I stood in the alley between Damen and Wolcott in the recently trendy neighborhood of Wicker Park. There was a parking lot filled with cars directly across the alley from my position. It was bordered on the other three sides by four-story apartment buildings. Behind the wall that I leaned on, the clubs, bars and restaurants of Division Street did a brisk trade in liquor and lust for the upscale singles who had purchased all the new condos in the area. The cold November night was no deterrent to business. After all, if you lived in Chicago, then you understood that there are only two seasons—winter and construction. If you let a little cold slow you down, then you should probably move somewhere else.
I shifted a little, flexing my toes inside my boots in a vain effort to keep them warm. When I had died and been reborn a month ago, my human heart had been replaced by an angel's heartstone. As a result, I was usually a little warmer than ordinary human beings, since angels' hearts are made of the sun. But a half angel's body is still no match for the Windy City.
My gargoyle, Beezle, poked his head out of the lapel of my wool peacoat. He's the color of stone, about the size of an overweight guinea pig and he's got little wings, the better to flap around my head and annoy me with.
Before we had left the house he had trimmed a child-sized scarf for his own use. He had a small strip of rainbow-colored wool wrapped around each horn and a longer piece wound several times around his lower face. The edge of his beak poked through the material. He mumbled something through the cloth and I glared at him.
"I can't understand you when your mouth is buried like that," I said.
Beezle narrowed his cat eyes at me and commenced unwinding his muffler. He huffed melodramatically before speaking. "I said, have you got anything to eat?"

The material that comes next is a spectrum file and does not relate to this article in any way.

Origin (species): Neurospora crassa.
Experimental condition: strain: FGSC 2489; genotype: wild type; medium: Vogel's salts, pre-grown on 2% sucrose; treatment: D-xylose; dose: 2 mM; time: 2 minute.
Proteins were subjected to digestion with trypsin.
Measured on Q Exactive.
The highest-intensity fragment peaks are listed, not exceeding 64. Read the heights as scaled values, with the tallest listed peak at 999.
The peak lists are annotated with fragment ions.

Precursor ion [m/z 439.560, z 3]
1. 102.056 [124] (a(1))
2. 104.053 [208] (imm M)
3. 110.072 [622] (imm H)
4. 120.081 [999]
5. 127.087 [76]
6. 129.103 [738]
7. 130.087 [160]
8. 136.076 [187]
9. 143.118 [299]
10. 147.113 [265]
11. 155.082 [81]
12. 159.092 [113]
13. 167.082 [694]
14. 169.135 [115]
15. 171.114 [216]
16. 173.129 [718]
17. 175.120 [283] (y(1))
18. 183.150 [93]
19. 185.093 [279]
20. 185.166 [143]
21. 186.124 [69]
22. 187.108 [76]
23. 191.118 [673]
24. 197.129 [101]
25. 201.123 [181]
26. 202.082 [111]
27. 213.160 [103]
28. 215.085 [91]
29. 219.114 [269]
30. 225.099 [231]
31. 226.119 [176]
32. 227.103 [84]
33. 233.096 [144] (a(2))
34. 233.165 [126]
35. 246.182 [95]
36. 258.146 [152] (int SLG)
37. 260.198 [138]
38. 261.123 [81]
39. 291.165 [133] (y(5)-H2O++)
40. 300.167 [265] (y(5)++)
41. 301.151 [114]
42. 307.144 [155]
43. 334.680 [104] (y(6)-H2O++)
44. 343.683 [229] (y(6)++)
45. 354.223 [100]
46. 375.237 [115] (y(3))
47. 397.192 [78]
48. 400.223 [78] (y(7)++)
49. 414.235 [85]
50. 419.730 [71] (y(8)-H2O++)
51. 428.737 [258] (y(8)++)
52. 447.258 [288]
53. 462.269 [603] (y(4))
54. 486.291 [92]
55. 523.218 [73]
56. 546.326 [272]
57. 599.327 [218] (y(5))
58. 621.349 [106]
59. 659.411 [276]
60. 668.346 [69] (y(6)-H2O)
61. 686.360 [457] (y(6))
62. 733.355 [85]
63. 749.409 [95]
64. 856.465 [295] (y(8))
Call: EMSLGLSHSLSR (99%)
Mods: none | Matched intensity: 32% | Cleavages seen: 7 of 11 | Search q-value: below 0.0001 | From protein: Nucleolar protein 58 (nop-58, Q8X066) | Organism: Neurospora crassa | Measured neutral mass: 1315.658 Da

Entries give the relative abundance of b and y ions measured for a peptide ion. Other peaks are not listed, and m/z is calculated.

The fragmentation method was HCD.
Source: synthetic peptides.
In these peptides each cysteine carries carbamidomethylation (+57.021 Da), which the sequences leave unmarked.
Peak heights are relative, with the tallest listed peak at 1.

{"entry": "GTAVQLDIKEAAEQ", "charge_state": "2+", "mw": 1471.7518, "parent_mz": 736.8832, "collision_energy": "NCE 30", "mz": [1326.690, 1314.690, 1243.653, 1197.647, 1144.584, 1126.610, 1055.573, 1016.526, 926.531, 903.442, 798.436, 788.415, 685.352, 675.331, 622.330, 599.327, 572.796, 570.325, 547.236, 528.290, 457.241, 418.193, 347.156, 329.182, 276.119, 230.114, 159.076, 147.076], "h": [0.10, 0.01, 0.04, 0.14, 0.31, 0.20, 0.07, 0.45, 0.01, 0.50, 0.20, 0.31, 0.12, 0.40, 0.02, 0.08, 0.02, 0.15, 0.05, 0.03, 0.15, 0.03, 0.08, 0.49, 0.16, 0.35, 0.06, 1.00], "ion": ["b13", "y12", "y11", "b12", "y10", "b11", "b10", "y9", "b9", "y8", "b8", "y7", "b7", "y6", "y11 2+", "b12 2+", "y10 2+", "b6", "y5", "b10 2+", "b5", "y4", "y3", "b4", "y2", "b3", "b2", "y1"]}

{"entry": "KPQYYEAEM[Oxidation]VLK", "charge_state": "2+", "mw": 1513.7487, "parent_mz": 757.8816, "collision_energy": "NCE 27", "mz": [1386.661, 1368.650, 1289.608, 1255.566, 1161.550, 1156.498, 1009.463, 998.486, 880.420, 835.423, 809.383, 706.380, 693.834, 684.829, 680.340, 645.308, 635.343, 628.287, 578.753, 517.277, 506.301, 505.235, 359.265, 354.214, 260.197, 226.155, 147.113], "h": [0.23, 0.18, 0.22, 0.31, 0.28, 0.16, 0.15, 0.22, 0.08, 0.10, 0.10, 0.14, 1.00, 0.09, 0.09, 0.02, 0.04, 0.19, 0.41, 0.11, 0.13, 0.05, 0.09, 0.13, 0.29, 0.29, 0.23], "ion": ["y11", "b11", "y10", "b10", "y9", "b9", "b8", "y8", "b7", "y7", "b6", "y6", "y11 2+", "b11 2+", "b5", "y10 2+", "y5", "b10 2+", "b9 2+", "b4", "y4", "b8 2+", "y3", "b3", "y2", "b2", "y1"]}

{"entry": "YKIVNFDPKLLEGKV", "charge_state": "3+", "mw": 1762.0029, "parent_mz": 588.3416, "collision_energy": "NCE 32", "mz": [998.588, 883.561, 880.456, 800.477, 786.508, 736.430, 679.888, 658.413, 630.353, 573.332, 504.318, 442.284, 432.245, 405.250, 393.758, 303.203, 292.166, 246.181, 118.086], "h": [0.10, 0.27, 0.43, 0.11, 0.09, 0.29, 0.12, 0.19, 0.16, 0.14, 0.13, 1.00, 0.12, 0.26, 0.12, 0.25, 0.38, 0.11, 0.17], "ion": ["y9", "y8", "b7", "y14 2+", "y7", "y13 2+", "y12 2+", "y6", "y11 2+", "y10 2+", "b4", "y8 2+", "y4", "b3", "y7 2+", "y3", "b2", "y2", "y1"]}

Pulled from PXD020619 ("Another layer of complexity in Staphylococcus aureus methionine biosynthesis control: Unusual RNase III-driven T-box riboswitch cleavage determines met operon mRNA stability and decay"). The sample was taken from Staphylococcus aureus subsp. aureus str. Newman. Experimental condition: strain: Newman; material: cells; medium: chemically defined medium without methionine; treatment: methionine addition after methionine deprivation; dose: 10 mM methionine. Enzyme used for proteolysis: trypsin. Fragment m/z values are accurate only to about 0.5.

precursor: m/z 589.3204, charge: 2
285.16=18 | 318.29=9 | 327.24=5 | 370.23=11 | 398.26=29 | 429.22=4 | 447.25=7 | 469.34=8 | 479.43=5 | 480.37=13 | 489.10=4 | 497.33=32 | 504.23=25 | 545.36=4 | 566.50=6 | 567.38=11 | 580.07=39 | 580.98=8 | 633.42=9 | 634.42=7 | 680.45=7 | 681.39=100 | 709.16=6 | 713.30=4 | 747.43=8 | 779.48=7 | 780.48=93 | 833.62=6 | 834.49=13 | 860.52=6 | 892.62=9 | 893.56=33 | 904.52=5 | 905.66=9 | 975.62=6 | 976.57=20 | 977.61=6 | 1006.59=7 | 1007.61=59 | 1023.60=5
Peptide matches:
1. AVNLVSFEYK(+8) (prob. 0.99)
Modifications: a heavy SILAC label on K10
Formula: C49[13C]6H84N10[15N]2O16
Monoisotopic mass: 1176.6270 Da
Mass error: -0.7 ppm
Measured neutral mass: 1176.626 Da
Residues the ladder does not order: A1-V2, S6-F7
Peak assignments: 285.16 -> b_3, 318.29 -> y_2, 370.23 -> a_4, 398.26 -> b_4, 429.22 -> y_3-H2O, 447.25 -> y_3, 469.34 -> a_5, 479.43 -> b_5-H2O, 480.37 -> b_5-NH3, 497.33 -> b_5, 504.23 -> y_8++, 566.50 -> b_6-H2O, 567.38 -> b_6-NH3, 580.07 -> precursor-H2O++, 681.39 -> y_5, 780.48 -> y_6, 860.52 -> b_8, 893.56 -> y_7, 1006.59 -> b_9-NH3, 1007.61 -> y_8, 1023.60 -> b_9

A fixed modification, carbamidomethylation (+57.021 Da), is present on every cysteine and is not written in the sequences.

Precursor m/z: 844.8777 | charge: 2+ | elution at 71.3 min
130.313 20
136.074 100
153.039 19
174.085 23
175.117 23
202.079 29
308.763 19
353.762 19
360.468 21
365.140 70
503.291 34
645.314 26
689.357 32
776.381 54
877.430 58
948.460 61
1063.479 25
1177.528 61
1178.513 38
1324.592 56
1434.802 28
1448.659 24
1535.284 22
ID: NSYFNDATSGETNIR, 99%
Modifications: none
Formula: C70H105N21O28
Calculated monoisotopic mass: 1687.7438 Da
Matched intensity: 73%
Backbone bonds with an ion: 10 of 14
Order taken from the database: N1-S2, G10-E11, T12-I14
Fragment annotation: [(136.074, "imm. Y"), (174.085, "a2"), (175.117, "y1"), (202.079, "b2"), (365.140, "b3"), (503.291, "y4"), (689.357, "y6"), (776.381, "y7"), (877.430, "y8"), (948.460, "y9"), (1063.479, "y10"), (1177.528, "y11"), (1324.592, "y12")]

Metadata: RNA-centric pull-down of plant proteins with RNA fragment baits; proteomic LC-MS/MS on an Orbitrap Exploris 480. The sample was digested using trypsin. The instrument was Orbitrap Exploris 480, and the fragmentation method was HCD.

"How can you possibly be hungry? You ate a whole bowl of popcorn before we left the house."
"But I am. And I'm cold. And I want a doughnut," he whined.
"Stop wriggling. We're supposed to be undercover here. In point of fact, you're not supposed to be here at all. You're supposed to be at home, being a home guardian, like all the other gargoyles."
"Do you think I would trust your life to him?" Beezle snapped.
"He can hear you, gargoyle," Gabriel said dryly.
My tenant and bodyguard, Gabriel, had been so quiet I'd almost forgotten he was there. Almost. He's a little difficult to overlook—six foot plus, dark hair, dark eyes, the face of an angel. I mean that literally. Gabriel was half-angel.
Have I mentioned that I am in love with him and he with me, and that our love is doomed, in a really melodramatic we-will-both-be-killed-if-we-ever-act-on-our-feelings sort of way?
I'm a half angel, too. My father is Azazel, a fallen angel and a chief of the Grigori, a right-hand man of Lucifer himself. I'd discovered this tidbit only recently, having spent most of my life believing my father to be an ordinary deadbeat (or possibly dead) human dad.
Beezle had been a little unreasonable about my safety ever since I'd had my human heart torn out by a nephilim—long story—and now refused to let me leave the house without him. You'd think the fact that I'd managed to come back from the dead would count in my favor.